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Grizzly council talks funding, recreation and bears in Libby



The first grizzly bear sighting in Yellowstone in 2020. NPS PHOTO

Working groups begin to consider recommendations


LIBBY – Last summer, a woman living by a trail that meanders along the Tobacco River was startled by a scream. Afraid someone had been mauled by a bear, she called the police in nearby Eureka.

“Everybody’s worried [that] sooner or later somebody’s gonna get grabbed,” said State Sen. Mike Cuffe (R) as he described the incident. The response team included sheriff’s deputies, a Montana Highway Patrol trooper, U.S. Border Patrol, an agent with the U.S. Forest Service, and a Montana Fish, Wildlife and Parks game warden.

What they found was concerning, but not in the way they expected: A black bear cub and a grizzly cub were in separate trees as their mothers prowled below.

“The two sows were squaring off and swiping at each other, and it was the two cubs that were screaming and crying,” Cuffe said, speaking in Libby during the fifth meeting of Gov. Steve Bullock’s Grizzly Bear Advisory Council. During the Feb. 26-27 meeting, the 18-member citizen panel heard concerns from the greater Libby community.

“I believe there’s room for bears, I believe there’s room for humans, and we just need to find a way to coexist,” said Yaak Valley resident Ashely South during a public comment session. “Everything that is connected to bears is connected to this landscape and connected to the people within it. We can work together, and we can find ways to have preventative actions with bears. We want these recovery zones to be recovered.”

Conflict prevention and human safety are two of the five objectives Bullock tasked the council to address during its eight meetings, which began in October 2019 and will conclude this July. In August, the panel will submit recommendations to the governor and FWP on how the public would like the state of Montana to respond to and manage grizzly bears. The other objectives Bullock asked the council to address are ensuring a healthy, sustainable grizzly population; improving conflict response; and improving intergovernmental, interagency and tribal coordination. Bullock selected the council members to represent the public from a pool of more than 150 applicants and they come from communities scattered about western Montana and as far east as Big Timber.

It’s admittedly a daunting task, and council members have expressed concern about how quickly the August deadline will come. So far, the council has heard from experts on bear biology, land conservation efforts, and conflict prevention, among other topics.

During the Libby meeting, the council discussed how state and federal budgets relate to bears, and how the funding picture could change if the Yellowstone population is removed from the Endangered Species List. They also heard from Wayne Kaseworm of the U.S. Fish and Wildlife Service and FWP bear manager Kim Annis on connectivity challenges in the Cabinet-Yaak Ecosystem. Montana Office of Outdoor Recreation Director Rachel VandeVoort presented about the state’s recreation industry.

VandeVoort is working on programming that will promote recreation and natural resource education in public school curriculums, as well as update a 1999 inventory compiling research about how recreation impacts wildlife in the Rockies.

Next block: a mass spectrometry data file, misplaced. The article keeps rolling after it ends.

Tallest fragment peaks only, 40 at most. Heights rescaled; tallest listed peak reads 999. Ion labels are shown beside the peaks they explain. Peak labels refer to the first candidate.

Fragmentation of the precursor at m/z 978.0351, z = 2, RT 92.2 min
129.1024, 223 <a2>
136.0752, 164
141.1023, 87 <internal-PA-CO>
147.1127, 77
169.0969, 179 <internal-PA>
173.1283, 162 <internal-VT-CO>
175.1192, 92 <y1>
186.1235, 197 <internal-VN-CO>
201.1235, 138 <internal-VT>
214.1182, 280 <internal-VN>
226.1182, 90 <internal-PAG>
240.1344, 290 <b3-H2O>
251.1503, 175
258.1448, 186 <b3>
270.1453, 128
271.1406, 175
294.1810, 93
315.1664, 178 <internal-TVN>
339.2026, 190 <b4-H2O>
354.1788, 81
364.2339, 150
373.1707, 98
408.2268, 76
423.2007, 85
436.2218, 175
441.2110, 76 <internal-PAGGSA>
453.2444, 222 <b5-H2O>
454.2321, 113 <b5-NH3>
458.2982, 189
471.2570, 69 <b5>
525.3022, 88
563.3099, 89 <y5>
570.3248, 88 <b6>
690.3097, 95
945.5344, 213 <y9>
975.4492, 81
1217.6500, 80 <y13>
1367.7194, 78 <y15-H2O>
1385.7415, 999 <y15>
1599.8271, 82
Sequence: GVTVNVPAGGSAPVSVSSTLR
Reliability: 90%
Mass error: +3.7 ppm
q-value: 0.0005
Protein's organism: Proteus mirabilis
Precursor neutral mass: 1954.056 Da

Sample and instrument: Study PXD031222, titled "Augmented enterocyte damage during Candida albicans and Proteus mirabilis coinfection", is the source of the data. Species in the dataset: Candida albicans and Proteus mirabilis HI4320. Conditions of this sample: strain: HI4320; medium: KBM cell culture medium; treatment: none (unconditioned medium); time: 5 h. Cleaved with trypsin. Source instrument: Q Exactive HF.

Since the council’s January meeting in Polson, small working groups have been meeting via conference call to discuss emerging ideas, challenges, opportunities and solutions. The working groups met in person on the second day of the meeting to brainstorm initial recommendations. These brainstorming sessions covered more than 80 ideas the council developed in January. Facilitator Heather Stokes with the University of Montana said these ideas will continue to develop and new ones may be added as the council continues to hear from experts and Montana communities during the March meetings in Browning and Choteau, the May meeting in Red Lodge, and the July meeting in Dillon.

Among the council’s initial ideas are finding ways to incentivize large-acre landowners that provide habitat to grizzly bears but carry the burden of living and working near bears; finding creative solutions for funding deficits; and improving conflict prevention efforts on private and public land.

“We’ve got to educate people about the bear, about bear habitat, how to live with them and also where they are,” said council member Greg Schock, a retired dairy farmer from St. Ignatius. “A lot of people don’t realize bears have been in their backyard for a long time until they have a conflict.”

A particular challenge the council is grappling with is how to promote bear-smart thinking in communities where bears are starting to expand, and how to educate those who live where bears already are.

“You can do everything possible to [secure attractants] on your property, but if your neighbor doesn’t do it, then the bear’s still going to come to your house looking for food,” council member Michele Dietrich of Hamilton said. “How do we support communities to start conversations about finding a way to become bear wise? Education is a huge part of that, and the funding is a huge part of that.”

The council closed its February meeting with plans to continue talking as smaller working groups, and report back in March. The council is accepting and reading individual comments online, as well as hearing public input during meetings.

The next Grizzly Bear Advisory Council meetings are scheduled for March 18 in Browning and March 19-20 in Choteau. Visit for more information about the Governor’s Grizzly Bear Advisor Council, to view meeting minutes and to submit individual comments.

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